We’ve been hard at work at Owlchemy, continuing to add absurd amounts of interactions, an abundance of humor, and oodles of personality to the vibrant world of Vacation Simulator.
In response to the growing anticipation we’ve seen for Vacation Simulator, we’re excited to share details about a system that lets players bring themselves into the virtual world: our Avatar Customizer!
At Owlchemy Labs, “VR for everyone” is at the heart of everything we do. We believe everyone should be able to play our games, have fun, and truly feel like themselves.
To live up to this philosophy, we set out to build an avatar system that allows everyone to be represented, lets players spend as much or as little time as they want customizing, and feels both believable and relatable.
Tons of research, consultation and constant testing, testing, testing led us to the refined yet powerful set of options in the Avatar Customizer. We’re thrilled to share the results of our (ongoing) work, as well as a little bit of the process behind creating a system to represent everyone in VR.
What’s In An Avatar Customizer?
When we started development, we realized that vacations are filled with activities that require you to see yourself—dressing up for your destination, checking out new outfits in the mirror, and of course… taking selfies! For players to truly bring themselves into VR, we knew it was essential to build an avatar system beyond a floating headset and hands.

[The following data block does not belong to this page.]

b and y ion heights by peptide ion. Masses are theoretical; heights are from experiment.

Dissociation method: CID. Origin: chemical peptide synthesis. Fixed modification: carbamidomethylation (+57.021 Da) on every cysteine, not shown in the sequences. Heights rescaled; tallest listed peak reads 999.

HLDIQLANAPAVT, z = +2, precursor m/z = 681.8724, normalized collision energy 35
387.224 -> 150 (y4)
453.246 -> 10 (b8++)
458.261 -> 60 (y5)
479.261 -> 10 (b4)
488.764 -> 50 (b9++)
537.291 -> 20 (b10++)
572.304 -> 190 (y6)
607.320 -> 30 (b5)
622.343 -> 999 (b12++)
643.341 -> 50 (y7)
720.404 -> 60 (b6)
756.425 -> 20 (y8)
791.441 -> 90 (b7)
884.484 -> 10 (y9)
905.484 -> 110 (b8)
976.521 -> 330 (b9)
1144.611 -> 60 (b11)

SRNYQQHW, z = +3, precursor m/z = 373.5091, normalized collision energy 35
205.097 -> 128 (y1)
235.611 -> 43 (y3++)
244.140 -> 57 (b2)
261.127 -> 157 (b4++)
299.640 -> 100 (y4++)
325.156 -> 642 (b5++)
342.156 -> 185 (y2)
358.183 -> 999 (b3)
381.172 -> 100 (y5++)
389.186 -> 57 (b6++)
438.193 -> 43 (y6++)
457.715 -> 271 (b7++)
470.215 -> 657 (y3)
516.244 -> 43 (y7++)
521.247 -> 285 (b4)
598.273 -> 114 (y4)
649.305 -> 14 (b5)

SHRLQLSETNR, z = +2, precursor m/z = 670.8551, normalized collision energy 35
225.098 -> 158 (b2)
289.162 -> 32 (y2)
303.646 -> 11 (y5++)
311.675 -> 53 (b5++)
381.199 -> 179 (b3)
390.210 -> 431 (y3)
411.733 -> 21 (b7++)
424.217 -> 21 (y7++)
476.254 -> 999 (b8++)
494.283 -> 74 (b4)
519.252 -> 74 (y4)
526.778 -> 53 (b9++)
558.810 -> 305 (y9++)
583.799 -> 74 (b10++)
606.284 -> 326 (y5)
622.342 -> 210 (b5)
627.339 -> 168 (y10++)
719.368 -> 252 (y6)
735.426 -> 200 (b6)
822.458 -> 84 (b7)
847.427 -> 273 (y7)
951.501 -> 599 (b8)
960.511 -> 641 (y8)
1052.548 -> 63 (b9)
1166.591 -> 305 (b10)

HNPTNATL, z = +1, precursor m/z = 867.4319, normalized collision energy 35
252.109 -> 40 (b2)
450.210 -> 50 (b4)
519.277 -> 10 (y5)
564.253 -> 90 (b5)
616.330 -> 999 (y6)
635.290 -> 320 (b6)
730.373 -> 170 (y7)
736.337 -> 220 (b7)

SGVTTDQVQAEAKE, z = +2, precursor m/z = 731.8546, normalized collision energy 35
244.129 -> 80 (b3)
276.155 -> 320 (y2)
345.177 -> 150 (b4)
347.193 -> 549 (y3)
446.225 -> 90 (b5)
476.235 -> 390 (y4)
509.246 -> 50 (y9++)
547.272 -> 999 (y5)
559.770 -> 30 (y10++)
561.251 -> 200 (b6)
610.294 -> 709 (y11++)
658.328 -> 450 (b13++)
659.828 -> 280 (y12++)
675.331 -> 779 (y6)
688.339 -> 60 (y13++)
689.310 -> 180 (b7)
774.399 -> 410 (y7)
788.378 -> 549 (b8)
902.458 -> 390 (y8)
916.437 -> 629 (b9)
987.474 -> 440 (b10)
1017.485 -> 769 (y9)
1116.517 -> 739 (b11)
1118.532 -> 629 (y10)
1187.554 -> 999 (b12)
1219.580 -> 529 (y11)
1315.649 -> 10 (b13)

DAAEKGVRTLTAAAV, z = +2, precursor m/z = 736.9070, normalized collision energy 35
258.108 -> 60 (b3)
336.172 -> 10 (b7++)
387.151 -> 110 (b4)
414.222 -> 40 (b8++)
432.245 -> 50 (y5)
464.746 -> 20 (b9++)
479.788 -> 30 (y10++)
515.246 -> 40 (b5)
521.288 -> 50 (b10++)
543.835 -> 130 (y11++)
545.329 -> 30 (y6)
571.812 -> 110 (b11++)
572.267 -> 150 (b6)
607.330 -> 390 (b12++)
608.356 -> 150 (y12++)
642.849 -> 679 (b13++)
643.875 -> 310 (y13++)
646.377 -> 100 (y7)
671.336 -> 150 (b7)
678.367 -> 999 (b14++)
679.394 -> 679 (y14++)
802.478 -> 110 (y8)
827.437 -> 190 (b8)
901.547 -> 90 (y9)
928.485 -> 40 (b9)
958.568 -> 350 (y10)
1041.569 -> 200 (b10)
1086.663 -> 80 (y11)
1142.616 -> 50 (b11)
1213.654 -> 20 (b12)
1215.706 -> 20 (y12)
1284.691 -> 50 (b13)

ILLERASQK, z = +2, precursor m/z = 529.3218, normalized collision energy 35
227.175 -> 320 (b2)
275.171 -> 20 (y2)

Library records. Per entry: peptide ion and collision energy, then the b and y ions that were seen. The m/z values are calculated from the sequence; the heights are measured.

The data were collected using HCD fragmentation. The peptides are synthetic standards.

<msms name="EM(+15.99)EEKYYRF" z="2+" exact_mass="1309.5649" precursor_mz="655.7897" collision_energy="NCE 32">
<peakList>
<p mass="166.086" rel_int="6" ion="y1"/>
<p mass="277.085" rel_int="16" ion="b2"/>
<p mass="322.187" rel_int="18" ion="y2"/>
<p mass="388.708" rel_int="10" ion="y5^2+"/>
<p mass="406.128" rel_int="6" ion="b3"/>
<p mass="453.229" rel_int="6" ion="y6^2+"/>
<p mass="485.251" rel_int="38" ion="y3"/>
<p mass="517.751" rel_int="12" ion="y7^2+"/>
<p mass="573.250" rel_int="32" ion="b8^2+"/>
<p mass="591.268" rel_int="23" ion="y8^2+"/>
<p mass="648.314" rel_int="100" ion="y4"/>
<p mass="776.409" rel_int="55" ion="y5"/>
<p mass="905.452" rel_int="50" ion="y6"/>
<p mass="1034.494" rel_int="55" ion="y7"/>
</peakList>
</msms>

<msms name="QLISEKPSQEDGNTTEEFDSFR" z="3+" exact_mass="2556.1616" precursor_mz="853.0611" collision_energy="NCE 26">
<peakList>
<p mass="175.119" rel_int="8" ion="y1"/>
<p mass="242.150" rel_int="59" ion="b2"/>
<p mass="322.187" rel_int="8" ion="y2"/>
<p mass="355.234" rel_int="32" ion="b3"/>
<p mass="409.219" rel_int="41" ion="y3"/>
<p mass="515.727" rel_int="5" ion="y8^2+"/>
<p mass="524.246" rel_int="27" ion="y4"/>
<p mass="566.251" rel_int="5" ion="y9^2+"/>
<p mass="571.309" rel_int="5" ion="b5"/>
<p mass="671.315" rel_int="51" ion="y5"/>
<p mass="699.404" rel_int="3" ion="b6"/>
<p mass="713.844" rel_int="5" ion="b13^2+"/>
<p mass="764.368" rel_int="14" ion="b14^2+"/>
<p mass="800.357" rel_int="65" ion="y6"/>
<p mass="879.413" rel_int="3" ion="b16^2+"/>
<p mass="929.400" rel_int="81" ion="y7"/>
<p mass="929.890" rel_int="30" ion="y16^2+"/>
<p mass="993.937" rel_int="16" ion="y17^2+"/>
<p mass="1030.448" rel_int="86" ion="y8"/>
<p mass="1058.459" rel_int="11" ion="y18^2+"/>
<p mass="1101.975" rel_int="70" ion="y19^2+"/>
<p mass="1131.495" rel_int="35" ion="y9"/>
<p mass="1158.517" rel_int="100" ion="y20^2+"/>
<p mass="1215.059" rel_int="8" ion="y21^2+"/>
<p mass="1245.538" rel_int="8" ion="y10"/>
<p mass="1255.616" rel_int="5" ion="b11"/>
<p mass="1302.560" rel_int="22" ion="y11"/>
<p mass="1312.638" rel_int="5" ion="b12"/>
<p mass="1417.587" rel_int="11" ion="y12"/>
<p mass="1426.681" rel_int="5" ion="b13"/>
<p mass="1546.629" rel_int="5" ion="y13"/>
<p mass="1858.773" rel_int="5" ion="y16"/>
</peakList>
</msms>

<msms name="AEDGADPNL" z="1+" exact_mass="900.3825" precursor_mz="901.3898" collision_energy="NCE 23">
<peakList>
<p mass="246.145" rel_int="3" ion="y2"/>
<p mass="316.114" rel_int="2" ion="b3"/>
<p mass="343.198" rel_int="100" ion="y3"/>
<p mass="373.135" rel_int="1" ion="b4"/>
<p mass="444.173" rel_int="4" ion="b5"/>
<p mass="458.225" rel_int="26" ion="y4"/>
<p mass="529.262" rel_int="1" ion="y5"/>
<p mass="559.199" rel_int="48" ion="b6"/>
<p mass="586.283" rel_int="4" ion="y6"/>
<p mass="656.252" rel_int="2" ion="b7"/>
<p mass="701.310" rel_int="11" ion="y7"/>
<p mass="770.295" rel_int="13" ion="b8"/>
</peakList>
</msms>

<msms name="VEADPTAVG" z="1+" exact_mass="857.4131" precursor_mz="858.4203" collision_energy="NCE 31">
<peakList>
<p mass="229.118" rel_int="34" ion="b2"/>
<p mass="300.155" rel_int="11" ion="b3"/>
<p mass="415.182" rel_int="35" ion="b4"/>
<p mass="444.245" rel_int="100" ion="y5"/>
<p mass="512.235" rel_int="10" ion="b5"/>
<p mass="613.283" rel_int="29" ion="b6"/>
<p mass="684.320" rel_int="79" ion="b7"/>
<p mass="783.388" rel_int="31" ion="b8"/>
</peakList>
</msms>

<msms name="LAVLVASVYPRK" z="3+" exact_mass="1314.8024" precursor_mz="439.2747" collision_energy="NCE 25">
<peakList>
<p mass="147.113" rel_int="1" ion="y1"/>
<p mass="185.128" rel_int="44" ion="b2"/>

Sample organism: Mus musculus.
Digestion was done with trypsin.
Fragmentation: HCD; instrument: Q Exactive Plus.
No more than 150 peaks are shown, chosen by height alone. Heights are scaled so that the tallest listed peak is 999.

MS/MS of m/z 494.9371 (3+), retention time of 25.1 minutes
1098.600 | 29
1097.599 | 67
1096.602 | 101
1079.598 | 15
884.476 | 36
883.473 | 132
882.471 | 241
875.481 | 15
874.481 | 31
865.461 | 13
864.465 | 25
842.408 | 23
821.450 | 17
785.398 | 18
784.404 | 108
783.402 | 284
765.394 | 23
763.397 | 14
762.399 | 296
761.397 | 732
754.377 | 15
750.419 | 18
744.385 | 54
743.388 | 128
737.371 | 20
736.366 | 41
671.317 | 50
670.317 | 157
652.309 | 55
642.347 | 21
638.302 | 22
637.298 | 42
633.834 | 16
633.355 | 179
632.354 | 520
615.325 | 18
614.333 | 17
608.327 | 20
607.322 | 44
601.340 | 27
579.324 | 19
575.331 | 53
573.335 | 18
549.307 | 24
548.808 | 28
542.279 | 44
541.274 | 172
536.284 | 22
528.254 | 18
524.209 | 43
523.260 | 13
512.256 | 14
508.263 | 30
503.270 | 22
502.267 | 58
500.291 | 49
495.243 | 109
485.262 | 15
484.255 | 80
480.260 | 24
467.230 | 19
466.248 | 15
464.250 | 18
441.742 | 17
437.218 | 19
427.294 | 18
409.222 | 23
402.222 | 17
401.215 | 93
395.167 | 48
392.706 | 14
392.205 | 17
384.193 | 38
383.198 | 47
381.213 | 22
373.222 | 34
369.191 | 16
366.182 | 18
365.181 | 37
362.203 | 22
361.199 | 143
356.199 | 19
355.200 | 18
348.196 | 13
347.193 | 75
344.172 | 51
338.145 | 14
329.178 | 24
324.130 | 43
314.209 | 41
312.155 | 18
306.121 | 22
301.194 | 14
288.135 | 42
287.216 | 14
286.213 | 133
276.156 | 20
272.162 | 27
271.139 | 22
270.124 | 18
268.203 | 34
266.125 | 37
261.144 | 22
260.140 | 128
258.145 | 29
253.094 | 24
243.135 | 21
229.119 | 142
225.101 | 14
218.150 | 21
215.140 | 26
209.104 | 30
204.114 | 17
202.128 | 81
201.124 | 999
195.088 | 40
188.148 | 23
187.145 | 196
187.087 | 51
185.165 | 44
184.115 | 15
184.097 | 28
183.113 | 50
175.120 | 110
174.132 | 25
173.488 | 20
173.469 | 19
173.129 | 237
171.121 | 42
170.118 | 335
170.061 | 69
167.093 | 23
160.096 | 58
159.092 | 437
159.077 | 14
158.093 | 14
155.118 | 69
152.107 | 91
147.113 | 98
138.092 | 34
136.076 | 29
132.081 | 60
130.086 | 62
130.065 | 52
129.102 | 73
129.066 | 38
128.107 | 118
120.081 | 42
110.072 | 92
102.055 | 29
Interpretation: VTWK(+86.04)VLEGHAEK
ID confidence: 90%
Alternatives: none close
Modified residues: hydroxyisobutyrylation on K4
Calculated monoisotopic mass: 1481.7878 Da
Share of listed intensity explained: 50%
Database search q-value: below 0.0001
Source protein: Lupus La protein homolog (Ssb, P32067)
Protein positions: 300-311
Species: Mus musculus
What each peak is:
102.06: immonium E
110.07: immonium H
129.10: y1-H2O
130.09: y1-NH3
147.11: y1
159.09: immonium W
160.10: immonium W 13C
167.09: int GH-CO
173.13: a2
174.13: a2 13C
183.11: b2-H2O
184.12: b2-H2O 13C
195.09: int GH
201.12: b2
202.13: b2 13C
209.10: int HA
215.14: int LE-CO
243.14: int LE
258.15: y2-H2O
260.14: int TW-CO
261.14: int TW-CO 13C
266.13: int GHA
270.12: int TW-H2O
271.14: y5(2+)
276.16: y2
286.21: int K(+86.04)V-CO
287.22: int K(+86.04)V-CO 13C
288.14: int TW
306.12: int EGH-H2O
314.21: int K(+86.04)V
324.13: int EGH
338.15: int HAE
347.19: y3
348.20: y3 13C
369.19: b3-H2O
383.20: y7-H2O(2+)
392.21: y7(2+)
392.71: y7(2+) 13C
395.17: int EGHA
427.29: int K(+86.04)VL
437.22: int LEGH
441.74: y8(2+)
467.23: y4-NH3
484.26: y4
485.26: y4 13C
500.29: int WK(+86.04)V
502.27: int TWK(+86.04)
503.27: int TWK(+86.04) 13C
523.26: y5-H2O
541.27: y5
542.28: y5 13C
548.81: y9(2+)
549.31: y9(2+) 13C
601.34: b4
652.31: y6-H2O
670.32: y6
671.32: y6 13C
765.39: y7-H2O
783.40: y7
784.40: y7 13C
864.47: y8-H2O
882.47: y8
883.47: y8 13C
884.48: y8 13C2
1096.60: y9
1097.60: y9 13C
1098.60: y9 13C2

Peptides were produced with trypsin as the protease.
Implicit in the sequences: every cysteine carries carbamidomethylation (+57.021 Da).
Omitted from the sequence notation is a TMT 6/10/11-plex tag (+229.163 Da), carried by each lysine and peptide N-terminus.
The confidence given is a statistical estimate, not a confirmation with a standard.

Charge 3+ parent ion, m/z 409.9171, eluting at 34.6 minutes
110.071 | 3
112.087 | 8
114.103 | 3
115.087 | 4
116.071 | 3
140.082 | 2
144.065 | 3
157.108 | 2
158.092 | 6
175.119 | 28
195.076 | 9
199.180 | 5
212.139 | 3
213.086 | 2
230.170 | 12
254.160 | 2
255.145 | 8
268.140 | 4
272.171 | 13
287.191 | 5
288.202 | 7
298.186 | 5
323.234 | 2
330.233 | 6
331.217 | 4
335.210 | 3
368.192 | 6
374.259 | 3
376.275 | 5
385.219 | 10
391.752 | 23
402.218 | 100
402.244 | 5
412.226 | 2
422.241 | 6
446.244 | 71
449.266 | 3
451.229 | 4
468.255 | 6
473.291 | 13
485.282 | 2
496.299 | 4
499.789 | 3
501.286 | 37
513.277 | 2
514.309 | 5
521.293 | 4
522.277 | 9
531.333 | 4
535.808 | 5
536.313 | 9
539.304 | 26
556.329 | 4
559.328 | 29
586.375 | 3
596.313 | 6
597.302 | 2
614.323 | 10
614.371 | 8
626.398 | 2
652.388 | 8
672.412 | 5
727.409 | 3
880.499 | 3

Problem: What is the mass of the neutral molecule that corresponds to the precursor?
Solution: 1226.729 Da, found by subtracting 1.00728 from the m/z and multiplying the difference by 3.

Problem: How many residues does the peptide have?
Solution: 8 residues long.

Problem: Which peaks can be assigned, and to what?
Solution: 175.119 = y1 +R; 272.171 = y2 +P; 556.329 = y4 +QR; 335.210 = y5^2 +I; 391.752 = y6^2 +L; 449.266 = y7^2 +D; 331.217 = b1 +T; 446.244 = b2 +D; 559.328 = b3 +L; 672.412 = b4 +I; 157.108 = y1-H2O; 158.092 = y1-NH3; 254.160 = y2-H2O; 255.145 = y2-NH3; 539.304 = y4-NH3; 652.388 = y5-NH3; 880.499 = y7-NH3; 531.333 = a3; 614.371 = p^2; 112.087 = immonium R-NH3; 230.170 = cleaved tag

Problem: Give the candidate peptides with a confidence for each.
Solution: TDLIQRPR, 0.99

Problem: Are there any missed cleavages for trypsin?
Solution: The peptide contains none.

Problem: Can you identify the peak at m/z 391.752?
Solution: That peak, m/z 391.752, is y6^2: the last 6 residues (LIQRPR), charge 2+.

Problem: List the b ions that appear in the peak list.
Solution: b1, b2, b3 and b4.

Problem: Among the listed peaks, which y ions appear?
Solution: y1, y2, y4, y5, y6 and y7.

While an avatar system is a massive undertaking for any project, the nuances of developing for VR added a few layers of complexity to the task. Technical hurdles aside, the physical presence and agency of VR makes it all the more important for players to identify with their avatars. True to Owlchemy fashion, we accepted this important task gleefully!
First, to account for the vast range of visual elements that make up a person’s physical identity, we narrowed things down to what we found essential. We want our players to be able to capture the core elements of their physical appearance in order to seamlessly embody their virtual selves in their adventures across Vacation Island.
At the start of the game, you’re greeted by a friendly and accessible interface for customization— a vanity set full of switches, dials, and knobs for tweaking your avatar’s appearance. Adjust the height of the vanity with the handle, and you’re off creating your virtual self!